Tennessee William’s roiling tale of sex, lies and money-grubbing money grubbers has never been about subtlety, but in the hands of Hypocrites artistic director Sean Graney, the theatrical fireworks practically ignite the curtains and anything else flammable lying around. The joint never quite burns to the ground in this production, but there’s a whole lot of collateral damage nonetheless. Every neck here has a vein or two that’s popping, which isn’t to say you won’t find some winning moments in this vivisection of mendacity and family dysfunction, Southern Gothic-style, performed in-the-round on a red-and-white set (blood and innocence?) designed by Geoff Curley. The 1955 Pulitzer Prize-winner is as much about desperation as it is about deception, and Jennifer Grace’s Maggie is a sometimes-intriguing (if overheated) portrayal of woman in her prime driven over the edge but still clinging by her fingertips. She is a beautiful, sex-starved grotesque in that full slip; if only there were a few minor keys in Grace’s performance. As Brick, Maggie’s husband who has dropped out of life to better devote himself to the “occupation of drinking,” John Byrnes assumes a pose that is not really disgust so much as apathy. It is an attenuated performance, but all those latent homosexual longings—and the push-pull conflict of such a taboo—churn close under the surface when Brick is ultimately confronted by his father, Big Daddy (a commanding Rob Skrocki, who might be the best thing in this production). Ultimately, though, Graney never peels back enough layers to reveal the unexpected. (Nina Metz)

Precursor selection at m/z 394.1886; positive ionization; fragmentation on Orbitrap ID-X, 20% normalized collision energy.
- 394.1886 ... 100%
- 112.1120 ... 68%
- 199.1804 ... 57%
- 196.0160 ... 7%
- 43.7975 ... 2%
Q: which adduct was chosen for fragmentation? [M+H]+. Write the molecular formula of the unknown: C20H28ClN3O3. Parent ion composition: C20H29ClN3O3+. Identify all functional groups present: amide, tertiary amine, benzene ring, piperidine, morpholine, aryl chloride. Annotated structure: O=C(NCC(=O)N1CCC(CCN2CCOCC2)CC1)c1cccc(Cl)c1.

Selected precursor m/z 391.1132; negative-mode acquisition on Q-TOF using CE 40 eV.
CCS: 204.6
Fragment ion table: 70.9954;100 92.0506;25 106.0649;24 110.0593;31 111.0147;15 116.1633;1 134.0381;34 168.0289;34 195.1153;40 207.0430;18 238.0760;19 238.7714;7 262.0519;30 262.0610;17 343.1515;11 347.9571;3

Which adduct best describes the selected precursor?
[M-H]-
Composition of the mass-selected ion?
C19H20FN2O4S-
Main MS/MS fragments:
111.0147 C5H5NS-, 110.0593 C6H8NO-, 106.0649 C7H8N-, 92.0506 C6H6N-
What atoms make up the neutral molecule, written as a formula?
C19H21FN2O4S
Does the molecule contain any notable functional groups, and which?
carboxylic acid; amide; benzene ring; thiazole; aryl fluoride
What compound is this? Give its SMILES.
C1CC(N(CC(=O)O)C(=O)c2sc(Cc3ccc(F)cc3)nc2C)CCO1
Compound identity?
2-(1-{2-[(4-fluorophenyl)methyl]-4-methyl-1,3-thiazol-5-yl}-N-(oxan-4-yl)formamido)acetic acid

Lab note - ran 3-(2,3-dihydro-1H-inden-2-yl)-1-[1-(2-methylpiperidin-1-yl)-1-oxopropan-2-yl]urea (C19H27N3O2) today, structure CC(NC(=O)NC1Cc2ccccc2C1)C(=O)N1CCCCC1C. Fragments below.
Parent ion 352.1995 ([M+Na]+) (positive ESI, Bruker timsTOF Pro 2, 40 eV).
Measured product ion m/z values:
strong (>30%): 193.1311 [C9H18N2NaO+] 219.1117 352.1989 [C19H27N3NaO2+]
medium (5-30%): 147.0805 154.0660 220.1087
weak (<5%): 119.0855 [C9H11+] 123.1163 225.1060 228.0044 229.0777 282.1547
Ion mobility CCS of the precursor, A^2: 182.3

This production is now closed.